Well, hi there! How are you today? How are things going? Are you feeling well? Eating enough? Taking in enough fluids? And, how are your chemotherapy treatments going?
Just a few of the many usual, impersonal (and invasive) questions I must ask my patients within ear shot of several other patients. Some answers are short, sweet, and to the point. Some people just want a blanket, a pillow, and a closed curtain – some alone time to nap, and to be away from the world for a few hours. And that is O.K.!
But then there are others. And this week, I think I met all of the others…
“How am I? How am I? I’m an emotional mess!” followed by some forced, quiet laughter. “I’m leaving later this week to drive my son across the country for four years of college. He’s my only child. I wasn’t prepared for this. I don’t think I can do it!” Tears followed…
“My son is a second-year resident in a big hospital. He’s so tired, on call all of the time, not getting enough sleep. I don’t think he’s eating well either. He called crying after he delivered a stillborn baby. I’m so worried about my son.”
“I was feeling sorry for myself, until I heard a toddler crying. Is that toddler getting chemo too? This isn’t fair. Now I feel awful.”
“The treatments didn’t work. I thought I was finished, but I’m not. They want to try a new, more aggressive medication. So I guess I’ll still be seeing you every week.”
“The doctor told me that I’ll never have children. I have to have a complete hysterectomy. I’ve always wanted to have children. My husband is so sad.”
“I’m angry, that’s what! I thought I was going to be done at some point, but this is beginning to feel like a full time job that I’ll never be allowed to retire from! I yelled at my darling husband of 43 years and he didn’t do anything wrong! I’m just angry today! And I want my hair back!”
“I’m scared. What if I die? Who is going to take care of (and LOVE) my children??”
“Please help me find some happy music to listen to on the days of my treatment. I need some happy music!”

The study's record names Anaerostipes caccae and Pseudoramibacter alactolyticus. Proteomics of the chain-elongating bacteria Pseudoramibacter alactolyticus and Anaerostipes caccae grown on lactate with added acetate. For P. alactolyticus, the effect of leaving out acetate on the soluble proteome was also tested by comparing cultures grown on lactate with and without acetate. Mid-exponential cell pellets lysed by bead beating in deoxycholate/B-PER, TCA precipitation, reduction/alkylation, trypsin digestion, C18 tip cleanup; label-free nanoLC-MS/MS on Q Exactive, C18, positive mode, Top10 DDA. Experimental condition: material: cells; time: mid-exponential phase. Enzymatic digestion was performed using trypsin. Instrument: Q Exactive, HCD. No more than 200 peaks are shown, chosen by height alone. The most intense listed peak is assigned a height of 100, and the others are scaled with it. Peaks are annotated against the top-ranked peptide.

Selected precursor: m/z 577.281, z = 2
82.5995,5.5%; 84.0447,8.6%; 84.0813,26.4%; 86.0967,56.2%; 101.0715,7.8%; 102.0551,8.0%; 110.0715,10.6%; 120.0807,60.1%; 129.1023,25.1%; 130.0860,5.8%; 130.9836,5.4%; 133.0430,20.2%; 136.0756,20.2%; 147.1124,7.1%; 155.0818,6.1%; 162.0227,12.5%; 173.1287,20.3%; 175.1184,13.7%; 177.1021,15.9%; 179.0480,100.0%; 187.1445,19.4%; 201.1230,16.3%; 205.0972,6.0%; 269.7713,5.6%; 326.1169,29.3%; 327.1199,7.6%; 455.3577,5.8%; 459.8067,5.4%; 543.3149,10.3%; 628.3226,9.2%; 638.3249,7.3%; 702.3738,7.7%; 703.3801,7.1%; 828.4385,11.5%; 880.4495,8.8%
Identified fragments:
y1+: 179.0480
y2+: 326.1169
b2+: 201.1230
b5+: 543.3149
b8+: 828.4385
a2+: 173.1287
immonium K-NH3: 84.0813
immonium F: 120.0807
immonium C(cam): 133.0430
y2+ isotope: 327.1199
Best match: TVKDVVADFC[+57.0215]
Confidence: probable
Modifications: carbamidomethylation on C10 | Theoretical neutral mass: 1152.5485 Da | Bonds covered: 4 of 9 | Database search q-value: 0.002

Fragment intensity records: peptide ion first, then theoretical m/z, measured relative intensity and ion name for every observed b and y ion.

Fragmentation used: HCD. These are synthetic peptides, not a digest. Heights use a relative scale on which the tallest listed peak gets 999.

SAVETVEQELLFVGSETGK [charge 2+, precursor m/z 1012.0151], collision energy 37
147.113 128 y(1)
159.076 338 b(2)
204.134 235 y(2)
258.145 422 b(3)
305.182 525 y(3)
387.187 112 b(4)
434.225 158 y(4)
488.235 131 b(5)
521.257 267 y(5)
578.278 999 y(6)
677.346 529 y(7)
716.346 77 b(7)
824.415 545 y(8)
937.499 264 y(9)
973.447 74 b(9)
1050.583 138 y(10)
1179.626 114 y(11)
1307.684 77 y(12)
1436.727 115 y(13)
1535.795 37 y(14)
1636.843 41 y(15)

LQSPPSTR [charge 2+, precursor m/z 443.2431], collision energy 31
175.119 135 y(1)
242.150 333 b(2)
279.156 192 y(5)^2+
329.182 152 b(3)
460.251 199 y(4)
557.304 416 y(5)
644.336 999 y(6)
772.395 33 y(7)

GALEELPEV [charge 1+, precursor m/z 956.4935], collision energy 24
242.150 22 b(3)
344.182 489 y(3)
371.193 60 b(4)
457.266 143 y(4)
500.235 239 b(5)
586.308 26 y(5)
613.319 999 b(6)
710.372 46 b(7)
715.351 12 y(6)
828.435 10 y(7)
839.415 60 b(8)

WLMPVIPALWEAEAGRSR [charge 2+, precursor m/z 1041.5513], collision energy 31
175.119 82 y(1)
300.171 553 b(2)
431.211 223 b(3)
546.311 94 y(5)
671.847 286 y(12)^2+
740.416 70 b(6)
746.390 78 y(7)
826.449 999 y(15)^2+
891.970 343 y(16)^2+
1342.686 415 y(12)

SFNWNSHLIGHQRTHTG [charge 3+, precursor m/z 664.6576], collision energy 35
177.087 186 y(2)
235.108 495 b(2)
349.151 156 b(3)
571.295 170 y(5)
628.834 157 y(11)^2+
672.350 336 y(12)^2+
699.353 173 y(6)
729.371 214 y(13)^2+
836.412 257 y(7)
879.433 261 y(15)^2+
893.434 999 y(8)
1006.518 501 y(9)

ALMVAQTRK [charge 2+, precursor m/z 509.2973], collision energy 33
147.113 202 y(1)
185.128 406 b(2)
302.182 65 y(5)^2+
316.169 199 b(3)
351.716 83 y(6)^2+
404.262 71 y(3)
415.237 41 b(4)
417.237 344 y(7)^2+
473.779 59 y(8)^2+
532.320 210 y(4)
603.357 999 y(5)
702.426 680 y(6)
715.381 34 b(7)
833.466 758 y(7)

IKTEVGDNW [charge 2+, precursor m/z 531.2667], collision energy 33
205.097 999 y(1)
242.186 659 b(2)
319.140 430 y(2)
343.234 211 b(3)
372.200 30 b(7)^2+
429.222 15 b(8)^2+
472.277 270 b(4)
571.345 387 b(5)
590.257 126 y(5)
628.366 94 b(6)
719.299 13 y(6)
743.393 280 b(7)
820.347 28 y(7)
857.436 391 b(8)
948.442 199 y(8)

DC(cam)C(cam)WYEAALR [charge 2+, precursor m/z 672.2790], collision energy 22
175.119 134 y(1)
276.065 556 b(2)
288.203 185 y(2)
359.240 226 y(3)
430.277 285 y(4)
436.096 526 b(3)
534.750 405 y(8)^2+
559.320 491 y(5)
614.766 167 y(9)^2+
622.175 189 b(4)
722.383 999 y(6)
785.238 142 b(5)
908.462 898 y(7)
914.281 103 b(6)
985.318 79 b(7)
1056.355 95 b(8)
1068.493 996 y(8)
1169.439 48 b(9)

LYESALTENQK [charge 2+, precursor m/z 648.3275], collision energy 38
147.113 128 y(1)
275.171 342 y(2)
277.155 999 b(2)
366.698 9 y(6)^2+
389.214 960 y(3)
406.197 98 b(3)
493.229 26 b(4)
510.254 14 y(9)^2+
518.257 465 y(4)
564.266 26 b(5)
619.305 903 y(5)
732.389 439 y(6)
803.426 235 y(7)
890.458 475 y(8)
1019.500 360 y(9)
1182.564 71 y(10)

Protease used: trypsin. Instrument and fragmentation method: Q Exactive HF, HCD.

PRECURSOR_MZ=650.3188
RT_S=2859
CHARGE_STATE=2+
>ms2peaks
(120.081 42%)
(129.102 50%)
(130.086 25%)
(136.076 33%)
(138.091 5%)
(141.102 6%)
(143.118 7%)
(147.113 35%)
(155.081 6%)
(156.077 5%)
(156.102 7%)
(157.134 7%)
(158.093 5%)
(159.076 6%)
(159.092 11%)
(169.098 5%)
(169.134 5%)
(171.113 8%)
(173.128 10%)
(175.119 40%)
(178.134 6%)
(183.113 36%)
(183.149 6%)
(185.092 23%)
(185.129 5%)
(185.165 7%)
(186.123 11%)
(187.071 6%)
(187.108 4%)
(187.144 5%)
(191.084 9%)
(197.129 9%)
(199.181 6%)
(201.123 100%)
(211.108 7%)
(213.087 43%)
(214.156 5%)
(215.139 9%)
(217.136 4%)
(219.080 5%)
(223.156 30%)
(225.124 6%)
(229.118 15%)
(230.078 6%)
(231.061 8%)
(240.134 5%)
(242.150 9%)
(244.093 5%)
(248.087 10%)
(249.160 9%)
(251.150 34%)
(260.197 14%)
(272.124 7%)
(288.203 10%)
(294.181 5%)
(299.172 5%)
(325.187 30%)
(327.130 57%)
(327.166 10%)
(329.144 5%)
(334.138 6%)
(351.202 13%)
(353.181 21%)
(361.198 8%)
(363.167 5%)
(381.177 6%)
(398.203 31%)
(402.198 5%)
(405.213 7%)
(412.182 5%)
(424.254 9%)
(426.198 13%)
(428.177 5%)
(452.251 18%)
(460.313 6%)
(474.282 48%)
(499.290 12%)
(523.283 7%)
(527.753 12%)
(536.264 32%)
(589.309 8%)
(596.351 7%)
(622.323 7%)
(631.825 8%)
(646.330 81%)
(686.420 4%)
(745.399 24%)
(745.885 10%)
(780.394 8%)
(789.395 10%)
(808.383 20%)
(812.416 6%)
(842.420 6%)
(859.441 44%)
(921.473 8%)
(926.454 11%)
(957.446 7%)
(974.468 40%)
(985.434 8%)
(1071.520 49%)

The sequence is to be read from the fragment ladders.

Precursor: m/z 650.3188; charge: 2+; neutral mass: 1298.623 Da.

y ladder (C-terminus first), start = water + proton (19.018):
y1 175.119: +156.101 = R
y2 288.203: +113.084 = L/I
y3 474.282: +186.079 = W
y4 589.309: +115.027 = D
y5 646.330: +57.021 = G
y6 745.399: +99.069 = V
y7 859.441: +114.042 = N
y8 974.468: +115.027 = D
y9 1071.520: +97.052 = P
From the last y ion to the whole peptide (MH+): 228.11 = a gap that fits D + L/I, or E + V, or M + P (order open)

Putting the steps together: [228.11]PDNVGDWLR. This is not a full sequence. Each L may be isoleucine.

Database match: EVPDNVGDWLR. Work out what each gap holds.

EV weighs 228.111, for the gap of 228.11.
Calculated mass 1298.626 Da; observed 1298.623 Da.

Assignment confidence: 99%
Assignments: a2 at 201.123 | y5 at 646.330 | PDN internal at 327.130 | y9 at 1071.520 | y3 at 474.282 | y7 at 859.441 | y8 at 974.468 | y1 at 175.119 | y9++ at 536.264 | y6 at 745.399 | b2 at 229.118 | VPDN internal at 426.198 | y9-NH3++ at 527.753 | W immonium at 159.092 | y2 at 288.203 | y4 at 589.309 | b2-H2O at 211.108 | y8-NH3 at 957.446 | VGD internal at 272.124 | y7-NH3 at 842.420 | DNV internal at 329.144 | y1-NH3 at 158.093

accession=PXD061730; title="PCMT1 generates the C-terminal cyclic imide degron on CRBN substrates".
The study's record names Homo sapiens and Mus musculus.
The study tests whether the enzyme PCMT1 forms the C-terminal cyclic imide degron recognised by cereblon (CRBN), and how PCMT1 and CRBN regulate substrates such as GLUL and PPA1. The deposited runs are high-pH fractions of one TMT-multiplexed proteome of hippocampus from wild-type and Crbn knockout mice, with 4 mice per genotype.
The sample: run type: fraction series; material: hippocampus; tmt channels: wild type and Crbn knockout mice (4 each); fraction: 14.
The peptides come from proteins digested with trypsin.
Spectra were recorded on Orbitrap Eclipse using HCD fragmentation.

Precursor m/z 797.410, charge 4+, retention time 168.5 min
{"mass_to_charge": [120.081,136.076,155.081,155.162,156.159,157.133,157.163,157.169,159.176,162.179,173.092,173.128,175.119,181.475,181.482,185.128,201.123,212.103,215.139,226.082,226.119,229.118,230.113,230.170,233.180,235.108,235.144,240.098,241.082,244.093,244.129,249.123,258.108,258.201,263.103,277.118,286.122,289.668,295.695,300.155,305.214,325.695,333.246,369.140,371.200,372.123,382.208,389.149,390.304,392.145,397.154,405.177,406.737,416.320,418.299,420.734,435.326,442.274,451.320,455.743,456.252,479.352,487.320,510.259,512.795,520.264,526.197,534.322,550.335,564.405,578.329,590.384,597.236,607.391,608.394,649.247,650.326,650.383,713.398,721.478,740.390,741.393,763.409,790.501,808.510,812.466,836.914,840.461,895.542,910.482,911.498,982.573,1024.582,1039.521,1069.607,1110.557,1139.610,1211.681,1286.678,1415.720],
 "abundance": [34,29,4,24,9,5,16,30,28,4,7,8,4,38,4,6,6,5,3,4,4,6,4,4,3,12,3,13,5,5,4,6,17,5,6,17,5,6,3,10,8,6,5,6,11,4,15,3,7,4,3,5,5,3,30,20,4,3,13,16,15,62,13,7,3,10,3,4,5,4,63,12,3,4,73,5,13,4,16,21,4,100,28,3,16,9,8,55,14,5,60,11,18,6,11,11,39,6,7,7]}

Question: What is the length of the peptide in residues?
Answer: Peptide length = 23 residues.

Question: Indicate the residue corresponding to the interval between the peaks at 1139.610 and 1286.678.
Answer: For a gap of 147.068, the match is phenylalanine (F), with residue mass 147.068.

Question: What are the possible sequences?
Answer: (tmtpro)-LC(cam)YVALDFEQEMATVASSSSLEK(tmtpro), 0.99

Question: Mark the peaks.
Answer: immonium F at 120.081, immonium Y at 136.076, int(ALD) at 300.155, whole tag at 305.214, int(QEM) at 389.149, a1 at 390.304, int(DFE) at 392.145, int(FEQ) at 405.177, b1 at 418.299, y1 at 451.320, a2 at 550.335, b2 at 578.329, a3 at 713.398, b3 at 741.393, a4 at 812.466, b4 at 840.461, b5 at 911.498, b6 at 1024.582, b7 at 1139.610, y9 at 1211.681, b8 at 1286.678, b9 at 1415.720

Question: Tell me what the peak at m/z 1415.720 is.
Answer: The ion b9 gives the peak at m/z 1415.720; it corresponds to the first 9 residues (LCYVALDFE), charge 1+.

“My treatments are not fun. But I compare everything to the death of my son. The loss of my baby boy hurt so badly, that I decided nothing could be worse than that, so I just keep going, because this is NOTHING compared to losing my child!”
Pulling up a chair, closing the curtain, making some eye contact, forgetting for just a few minutes that there’s anything else going on, and some good care including a genuine ear that listens, some physical contact like a prolonged hand hold, and some vulnerability from me by being sincerely honest when I don’t have an answer for that question all of us have at one time or another, “why?” This is what I really believe every nurse looooongs deep in their heart and soul to do!
But there’s no time anymore. And there seems to be less and less time, all of the time. And there IS no time because way, way up at the top somewhere over a rainbow, or somewhere else, people sitting behind a screen at a desk, probably working from the comforts of their home, have forgotten what really matters. Or, maybe they never knew what matters.
During my time as a home hospice nurse, a physician once ended an important, crucial call with a colleague of mine with, “You just wasted five minutes of MY LIFE!” That physician made me want to STAY at what she considered to be the very bottom of the healthcare pool… as a bedside nurse. Because as a bedside nurse, I’m reminded by my patients who answer my assessment questions with their honest and sincere heartaches and fears – This is where I can choose to let everything go on around me while I close the curtain and pull up a chair nice and close so I’m no longer hovering over, looking down at my patient, but looking eye-to-eye and letting them know I think they are my ONLY patient right now, because in that moment – they are. Every time I give an extra five minutes to my patients, I remember that sad soul of a doctor, and thank God for that wisdom I gained that day. And I’m glad to give them those five minutes of my life!
I confess. It’s hard – you bet. But do you know what’s harder? It’s harder to rush right through like a waitress delivering soups, salads, and sodas to multiple tables, and then driving home, and wishing I’d have taken time to LISTEN to my patients, even if it meant punching out a little bit late. I’d rather punch out an hour late knowing I gave excellent care and and my patients felt loved and encouraged, than get out on time and regret not listening to the fears and heartaches my patient may not have felt comfortable sharing with ANYONE else but a nurse.
If the nurse who winked at my Dad when he was in hospice, hadn’t winked at my Dad, I’m not sure I’d be a nurse today. I owe it to her to keep pulling up that chair, no matter what. (And thankfully, I have a carpool partner who feels the same way, and she doesn’t mind if we both have to stay late because we used our TIME wisely either!).
And sometimes, I just gotta come home and put my phone on “Do Not Disturb,” just to reflect on what I’ve seen today in my “school shoes.” Sometimes, it helps me put my own life’s issues into perspective and remember just how blessed I am.
So to my fellow nurses – don’t forget what matters most – PEOPLE! And keep pulling up those chairs; I promise, you’ll NEVER feel like it was five minutes of your life wasted. Never, ever!